Tips to Prepare for an Amicable Divorce

Regardless of the method (or methods) you and your spouse choose, there are steps you can take to help ensure that the divorce process will go as smoothly as possible. While you cannot expect to anticipate every potential issue, thinking and planning ahead can help you avoid unexpected stumbling blocks along the way.

Here are five tips that may prove helpful for spouses who are seeking to pursue an amicable divorce:

  • Inventory Your Assets – Prepare a list of all of your assets, including real estate, personal property, financial accounts, and digital assets. Make note of which assets you (or your spouse) owned prior to your marriage and which ones you acquired while you were married.
  • Collect Your Financial Records – Collect copies of your most recent tax returns, paystubs, W2s, 1099s, and other financial records. Collect recent checking account and credit card statements as well.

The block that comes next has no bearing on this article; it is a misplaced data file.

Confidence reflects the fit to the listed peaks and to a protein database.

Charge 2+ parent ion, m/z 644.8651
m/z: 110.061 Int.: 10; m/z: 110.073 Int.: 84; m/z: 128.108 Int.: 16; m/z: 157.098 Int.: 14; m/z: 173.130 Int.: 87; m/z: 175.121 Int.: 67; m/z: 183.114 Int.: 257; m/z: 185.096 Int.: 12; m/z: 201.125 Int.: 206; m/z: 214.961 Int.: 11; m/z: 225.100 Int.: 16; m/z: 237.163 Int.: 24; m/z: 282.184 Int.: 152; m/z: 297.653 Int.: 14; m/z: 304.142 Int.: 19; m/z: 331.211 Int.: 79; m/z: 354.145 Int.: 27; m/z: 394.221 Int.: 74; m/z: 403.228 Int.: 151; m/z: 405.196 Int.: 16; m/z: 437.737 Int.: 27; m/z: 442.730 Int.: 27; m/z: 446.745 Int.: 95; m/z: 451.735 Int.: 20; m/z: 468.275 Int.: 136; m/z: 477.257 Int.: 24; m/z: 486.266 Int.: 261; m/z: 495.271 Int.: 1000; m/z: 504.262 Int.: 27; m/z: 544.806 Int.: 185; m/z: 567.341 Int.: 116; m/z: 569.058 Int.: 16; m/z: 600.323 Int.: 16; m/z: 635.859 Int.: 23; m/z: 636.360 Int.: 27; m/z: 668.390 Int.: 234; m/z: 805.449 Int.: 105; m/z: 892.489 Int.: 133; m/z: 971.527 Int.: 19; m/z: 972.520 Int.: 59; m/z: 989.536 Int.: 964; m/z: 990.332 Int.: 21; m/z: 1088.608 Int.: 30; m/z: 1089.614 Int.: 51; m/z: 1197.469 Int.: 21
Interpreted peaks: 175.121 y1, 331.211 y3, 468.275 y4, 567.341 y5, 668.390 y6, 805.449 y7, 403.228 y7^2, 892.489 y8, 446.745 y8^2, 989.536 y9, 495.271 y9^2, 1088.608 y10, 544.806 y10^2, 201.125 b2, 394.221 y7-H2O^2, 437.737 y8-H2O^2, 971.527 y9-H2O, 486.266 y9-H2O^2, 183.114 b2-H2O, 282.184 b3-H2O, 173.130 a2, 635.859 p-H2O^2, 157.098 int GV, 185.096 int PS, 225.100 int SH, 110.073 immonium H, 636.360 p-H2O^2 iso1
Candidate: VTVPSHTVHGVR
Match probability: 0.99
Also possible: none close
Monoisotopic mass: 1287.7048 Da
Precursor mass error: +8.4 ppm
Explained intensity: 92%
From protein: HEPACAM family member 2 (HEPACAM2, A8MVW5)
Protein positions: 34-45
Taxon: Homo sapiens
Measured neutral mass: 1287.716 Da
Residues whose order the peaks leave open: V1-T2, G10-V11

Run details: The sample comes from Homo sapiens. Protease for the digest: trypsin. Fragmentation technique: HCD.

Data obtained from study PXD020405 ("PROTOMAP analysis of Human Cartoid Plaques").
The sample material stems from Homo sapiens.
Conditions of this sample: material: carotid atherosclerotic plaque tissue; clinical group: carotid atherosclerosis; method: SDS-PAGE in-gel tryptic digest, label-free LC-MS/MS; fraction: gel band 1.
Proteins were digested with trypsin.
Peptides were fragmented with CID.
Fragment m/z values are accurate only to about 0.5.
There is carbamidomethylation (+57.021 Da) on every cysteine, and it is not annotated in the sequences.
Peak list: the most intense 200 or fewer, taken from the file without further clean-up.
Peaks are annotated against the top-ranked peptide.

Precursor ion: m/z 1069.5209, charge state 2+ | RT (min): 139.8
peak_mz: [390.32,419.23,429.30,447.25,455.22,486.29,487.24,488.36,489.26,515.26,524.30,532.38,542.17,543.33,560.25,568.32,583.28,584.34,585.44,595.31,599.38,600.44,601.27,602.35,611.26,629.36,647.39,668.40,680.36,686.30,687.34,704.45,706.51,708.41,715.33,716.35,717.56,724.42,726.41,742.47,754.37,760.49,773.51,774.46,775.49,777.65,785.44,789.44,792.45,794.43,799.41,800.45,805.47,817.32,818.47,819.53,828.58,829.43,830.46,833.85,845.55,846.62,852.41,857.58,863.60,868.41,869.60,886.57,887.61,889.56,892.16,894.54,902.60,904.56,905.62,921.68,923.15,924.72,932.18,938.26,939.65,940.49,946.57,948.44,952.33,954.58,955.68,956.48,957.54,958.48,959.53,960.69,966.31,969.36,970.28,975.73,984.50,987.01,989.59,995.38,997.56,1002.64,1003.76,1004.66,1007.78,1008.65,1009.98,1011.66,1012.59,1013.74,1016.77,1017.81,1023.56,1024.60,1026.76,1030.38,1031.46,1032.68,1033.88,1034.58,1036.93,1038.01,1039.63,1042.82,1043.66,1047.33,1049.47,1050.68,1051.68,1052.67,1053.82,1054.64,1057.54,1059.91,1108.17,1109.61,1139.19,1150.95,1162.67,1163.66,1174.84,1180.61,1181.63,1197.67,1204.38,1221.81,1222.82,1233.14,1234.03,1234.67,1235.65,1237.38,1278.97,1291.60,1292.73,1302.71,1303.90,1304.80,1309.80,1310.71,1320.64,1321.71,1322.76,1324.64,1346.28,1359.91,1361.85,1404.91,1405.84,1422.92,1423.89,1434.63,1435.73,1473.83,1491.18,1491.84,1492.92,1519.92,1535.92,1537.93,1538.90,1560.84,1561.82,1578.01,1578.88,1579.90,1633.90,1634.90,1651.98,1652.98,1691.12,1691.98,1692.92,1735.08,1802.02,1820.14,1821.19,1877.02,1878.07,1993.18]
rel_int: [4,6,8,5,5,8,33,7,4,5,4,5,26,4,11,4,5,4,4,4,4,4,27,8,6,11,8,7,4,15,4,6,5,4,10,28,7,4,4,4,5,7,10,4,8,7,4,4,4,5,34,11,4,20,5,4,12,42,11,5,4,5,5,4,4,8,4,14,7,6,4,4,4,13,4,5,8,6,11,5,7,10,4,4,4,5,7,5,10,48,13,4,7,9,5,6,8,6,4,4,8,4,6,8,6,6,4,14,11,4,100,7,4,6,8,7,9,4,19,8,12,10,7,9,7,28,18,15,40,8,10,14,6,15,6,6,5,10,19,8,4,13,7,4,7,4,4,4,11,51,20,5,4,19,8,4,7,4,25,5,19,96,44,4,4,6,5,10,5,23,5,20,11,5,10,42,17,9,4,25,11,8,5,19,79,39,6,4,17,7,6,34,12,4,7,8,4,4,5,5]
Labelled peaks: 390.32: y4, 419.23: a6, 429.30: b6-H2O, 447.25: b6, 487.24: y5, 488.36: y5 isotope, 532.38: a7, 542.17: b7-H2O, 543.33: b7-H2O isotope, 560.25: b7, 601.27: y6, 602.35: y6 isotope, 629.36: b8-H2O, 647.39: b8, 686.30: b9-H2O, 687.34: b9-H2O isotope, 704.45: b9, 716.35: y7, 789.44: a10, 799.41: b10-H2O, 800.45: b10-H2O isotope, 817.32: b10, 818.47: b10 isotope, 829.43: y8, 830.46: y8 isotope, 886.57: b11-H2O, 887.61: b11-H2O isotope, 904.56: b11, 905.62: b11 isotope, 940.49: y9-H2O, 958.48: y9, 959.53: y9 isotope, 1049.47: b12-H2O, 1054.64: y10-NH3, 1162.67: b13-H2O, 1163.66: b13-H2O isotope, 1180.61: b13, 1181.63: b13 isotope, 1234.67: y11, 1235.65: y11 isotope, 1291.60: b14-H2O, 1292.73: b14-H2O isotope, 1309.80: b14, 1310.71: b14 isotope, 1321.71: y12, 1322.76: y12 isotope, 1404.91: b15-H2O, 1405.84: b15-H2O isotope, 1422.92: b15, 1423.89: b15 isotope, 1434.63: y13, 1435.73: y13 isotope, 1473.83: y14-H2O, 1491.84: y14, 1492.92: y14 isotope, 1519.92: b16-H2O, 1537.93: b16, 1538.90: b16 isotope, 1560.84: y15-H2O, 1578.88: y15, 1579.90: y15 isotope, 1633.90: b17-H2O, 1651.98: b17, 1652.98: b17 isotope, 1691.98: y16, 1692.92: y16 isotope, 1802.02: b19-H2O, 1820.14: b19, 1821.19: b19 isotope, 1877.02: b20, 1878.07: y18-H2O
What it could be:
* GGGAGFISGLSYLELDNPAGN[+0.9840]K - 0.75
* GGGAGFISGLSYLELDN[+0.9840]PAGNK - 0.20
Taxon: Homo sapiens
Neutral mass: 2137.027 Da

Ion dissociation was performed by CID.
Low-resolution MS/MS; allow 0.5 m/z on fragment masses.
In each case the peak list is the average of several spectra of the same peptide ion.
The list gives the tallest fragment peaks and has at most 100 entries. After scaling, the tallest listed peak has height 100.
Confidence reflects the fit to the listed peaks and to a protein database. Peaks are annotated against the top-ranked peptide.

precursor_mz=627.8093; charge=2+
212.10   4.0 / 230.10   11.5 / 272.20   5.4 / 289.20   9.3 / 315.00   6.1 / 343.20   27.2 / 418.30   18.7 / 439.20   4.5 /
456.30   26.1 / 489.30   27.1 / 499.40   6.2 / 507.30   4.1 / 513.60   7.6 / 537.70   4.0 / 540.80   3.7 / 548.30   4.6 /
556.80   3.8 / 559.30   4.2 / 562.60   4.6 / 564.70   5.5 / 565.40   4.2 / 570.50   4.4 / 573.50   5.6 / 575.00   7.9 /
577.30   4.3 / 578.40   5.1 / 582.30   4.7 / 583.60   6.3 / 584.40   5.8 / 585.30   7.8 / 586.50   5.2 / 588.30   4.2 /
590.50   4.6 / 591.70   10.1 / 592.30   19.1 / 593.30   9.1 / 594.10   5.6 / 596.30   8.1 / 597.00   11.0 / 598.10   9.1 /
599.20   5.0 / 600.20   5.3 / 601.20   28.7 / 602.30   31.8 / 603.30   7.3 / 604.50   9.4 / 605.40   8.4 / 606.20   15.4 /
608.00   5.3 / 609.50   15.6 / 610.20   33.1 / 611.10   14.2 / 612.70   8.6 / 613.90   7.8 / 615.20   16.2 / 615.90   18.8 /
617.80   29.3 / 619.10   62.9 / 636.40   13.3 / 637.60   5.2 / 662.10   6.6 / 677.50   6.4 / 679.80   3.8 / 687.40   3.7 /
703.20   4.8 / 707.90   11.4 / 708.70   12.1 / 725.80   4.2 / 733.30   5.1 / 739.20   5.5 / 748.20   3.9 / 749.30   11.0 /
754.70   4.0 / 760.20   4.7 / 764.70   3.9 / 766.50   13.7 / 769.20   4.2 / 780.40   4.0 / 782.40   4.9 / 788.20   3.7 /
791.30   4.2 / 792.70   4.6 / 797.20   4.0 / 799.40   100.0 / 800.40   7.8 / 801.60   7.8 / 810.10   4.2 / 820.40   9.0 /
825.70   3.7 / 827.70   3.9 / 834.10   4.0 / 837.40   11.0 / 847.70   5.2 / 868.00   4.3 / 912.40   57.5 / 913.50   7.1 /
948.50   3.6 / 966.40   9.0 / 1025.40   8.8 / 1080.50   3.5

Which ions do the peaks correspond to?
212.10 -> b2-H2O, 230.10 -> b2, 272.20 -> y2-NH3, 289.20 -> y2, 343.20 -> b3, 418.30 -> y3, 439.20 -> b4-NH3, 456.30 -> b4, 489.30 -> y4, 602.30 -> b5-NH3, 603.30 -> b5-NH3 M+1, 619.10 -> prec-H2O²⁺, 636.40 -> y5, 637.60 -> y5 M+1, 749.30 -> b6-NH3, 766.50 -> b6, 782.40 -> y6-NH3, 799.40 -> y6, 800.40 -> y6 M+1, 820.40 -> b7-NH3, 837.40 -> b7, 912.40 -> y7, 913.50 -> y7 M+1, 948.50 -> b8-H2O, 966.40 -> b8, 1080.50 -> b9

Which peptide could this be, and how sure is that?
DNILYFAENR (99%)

• Think about Parenting Time – Review Washington’s “best interests” factors for establishing parenting time and think critically about how they apply to your family circumstances. Learn about the different types of parenting time plans that are available.
  • Prioritize – Begin thinking about what will matter most to you during your divorce. Which assets do you want to make sure you keep? When do you want to make certain you are able to spend time with your children?
  • Speak with a Divorce Attorney – Getting divorced is a complicated process with long-term implications. In order to ensure that you are making informed decisions every step of the way, you should work closely with an experienced divorce attorney.

Schedule a Confidential Initial Divorce Consultation in Tacoma, WA

If you live in the Tacoma area and would like more information about preparing for an amicable divorce, we encourage you to contact us for an initial consultation. To speak with one of our experienced divorce attorneys in confidence, please call (253) 470-2356 or request an appointment online today.